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Workshop 5: Writing Missions

Class is back in session, good members of the PPC! Hope your pencils are sharp, your erasers are fresh, and your notebooks are free of any errant doodles, 'cause it's time for another workshop. I will be focusing on a vital yet often overlooked aspect of writing: reviewing. As per usual, I will start off with advice and observations before concluding with a writing challenge.

Many thanks to Neshomeh for beta-reading this workshop.

Beforehand

Why Review?

We write reviews primarily to benefit the author. Good reviews can help the author see how well their work reached the audience. They can see what worked and what didn't through someone else's eyes. The author can then take what they've learned from their feedback and use that to improve their future work.

Reviews can be useful for your fellow readers as well—your words might help convince others to give something a shot they normally would not have, if they trust your judgement. They also might see something that they missed during their own read-through.

Reading, Writing, and Reviewing

Making a review is, essentially, where the acts of reading and writing meet. You are attempting to properly express your feelings and observations about whatever it is you just read through writing. Creating a good review will require you to delve into the meat of the story; to analyze the work from multiple angles. Neshomeh put it very well in a post on the Board:

All of this, of course, requires you to be an active reader—that is, to notice your own thoughts and feelings as you read rather than just sitting back and passively experiencing the story. Not everyone likes to do this, but I'd point out that being an active reader will make you a better writer, too. Certainly a better PPC writer. Noticing your thoughts and feelings about badfic and being able to tell why you're having them will give you substance for your missions, and may lead to fewer missteps and missed opportunities in your own work. It's a good habit to be in.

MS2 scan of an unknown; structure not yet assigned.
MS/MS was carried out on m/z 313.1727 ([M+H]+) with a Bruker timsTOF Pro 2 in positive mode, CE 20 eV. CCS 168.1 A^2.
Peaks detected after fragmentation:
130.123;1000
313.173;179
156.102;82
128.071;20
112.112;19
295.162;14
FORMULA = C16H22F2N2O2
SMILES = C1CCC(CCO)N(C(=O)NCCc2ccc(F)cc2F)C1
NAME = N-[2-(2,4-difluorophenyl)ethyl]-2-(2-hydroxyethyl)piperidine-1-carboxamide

You are all writers. Your knowledge and experience can help you see things in other people's work that non-writers might miss. You're also all (presumably) readers of fiction. Think about similarities and differences between the work in question and other pieces.

Writing It Down

Yes, But What Do You Feel?

Emotions go together with reading and writing like ice cubes in water. If you get a gut reaction from reading something, hold onto it. Remember that sensation when you get to writing the review. Put it into words.

Some things—particularly elements like comedy or romance—can be very subjective. Maybe the author's jokes don't mesh with your own particular brand of humor. That doesn't mean you shouldn't comment on it. To quote Neshomeh again:

The first step is simply reporting your experience so the author knows how their work is being received. Did you crack a smile? Chuckle? Laugh out loud? If so, when? Do you know why it worked for you? If not, that's okay. If so, that's even better. Say so! If you didn't find any humor anywhere, say that, too. Maybe you were the only one and it's just a matter of taste, but maybe not, and the author needs to work on their ear for comedy. They need to know.